The Social media scorecard is the industry’s first ever quantified assessment of the relative merits of the top social sites in terms of their ease-of-use for campaign planning, execution and post-campaign analysis. One clear victor emerged: Facebook.

Social-media-scorecard

More than 170 social marketers polled for the study rated it above Twitter, LinkedIn, YouTube and Google+ in almost every department. The only notable exceptions were Twitter’s ranking as the best platform for building brand awareness and LinkedIn for having the most effective user-targeting tools.

While Facebook received the highest ratings across the board, what really surprised me was just how harshly marketers rated each of the platforms. When asked to mark each of the platforms out of 10 in terms of their strengths, Facebook only managed an average score of 4.39; Twitter averaged 4.02 and last-placed Google+ garnered an average rating of 3.05.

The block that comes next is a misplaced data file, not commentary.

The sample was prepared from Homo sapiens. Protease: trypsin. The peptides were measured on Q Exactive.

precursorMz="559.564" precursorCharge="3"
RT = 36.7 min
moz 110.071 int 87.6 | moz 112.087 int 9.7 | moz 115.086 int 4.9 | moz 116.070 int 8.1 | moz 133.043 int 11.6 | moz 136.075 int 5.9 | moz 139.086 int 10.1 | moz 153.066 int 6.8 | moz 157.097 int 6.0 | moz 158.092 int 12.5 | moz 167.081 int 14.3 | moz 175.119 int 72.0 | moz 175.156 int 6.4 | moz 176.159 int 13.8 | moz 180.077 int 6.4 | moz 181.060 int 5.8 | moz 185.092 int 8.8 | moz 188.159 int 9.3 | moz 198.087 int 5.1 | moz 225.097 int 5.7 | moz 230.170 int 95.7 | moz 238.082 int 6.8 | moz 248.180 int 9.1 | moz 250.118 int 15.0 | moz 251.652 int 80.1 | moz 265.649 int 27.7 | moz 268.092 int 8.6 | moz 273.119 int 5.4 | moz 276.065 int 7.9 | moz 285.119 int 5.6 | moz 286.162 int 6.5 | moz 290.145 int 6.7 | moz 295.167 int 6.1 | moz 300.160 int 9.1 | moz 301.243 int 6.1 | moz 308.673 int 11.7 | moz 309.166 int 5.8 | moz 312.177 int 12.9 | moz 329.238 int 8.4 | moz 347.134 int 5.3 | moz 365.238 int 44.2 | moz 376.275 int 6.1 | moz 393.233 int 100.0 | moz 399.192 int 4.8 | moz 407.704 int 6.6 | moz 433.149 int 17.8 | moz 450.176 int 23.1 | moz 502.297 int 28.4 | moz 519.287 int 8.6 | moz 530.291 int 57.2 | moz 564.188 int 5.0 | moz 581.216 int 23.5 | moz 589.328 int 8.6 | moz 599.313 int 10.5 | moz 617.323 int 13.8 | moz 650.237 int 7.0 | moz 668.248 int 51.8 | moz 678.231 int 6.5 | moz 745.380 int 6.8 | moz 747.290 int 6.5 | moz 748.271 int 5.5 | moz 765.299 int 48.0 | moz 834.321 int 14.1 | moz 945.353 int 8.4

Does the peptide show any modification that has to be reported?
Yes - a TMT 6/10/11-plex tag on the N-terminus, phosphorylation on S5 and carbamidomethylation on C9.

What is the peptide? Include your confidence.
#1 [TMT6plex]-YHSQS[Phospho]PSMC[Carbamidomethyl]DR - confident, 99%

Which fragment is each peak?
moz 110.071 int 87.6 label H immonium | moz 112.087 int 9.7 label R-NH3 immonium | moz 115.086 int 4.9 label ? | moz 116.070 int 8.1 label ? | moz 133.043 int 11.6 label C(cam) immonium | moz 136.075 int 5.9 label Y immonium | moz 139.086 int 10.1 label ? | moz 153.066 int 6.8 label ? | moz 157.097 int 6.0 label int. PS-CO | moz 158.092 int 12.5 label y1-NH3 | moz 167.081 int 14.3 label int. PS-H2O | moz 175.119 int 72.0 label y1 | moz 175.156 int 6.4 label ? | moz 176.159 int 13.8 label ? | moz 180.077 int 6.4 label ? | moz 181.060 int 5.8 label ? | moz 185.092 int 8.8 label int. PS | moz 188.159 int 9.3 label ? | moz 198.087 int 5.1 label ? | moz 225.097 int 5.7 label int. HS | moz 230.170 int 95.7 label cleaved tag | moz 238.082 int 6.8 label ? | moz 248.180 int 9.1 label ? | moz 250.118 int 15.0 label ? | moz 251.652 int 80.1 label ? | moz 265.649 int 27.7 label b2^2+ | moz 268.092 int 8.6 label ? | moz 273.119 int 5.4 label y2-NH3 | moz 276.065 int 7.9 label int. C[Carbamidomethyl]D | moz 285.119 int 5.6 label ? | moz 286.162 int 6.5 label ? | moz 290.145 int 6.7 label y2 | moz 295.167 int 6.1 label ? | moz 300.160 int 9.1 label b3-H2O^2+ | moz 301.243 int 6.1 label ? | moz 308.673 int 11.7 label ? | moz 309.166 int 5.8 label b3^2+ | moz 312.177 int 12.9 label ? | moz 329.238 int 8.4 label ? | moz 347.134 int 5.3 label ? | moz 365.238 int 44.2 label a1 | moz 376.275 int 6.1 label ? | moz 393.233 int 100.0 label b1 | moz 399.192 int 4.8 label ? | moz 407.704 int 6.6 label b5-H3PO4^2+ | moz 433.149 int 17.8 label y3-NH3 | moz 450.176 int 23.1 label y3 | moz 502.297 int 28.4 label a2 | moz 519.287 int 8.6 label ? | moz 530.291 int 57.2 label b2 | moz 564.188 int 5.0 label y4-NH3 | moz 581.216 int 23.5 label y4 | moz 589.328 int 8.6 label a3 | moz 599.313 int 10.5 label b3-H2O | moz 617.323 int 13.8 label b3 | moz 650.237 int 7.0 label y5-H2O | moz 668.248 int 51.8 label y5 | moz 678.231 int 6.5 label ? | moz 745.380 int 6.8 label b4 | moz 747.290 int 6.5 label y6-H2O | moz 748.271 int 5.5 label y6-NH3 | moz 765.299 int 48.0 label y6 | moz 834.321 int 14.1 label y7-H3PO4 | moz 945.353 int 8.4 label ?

If this was a school report card then even Facebook would be scraping a D-.

So why, in the eyes of marketers, are social platforms falling far short of providing an A+ service for their customers? How can the platforms up their game and improve the tools marketers need for campaign planning, execution and post-campaign analysis. Answers on the back of a postcard please…

Read the Social media scorecard infographic

By Tristan Garrick, the DMA’s Head of PR & Content

 

Measuring sponsorship: From Lewis Carroll to Einstein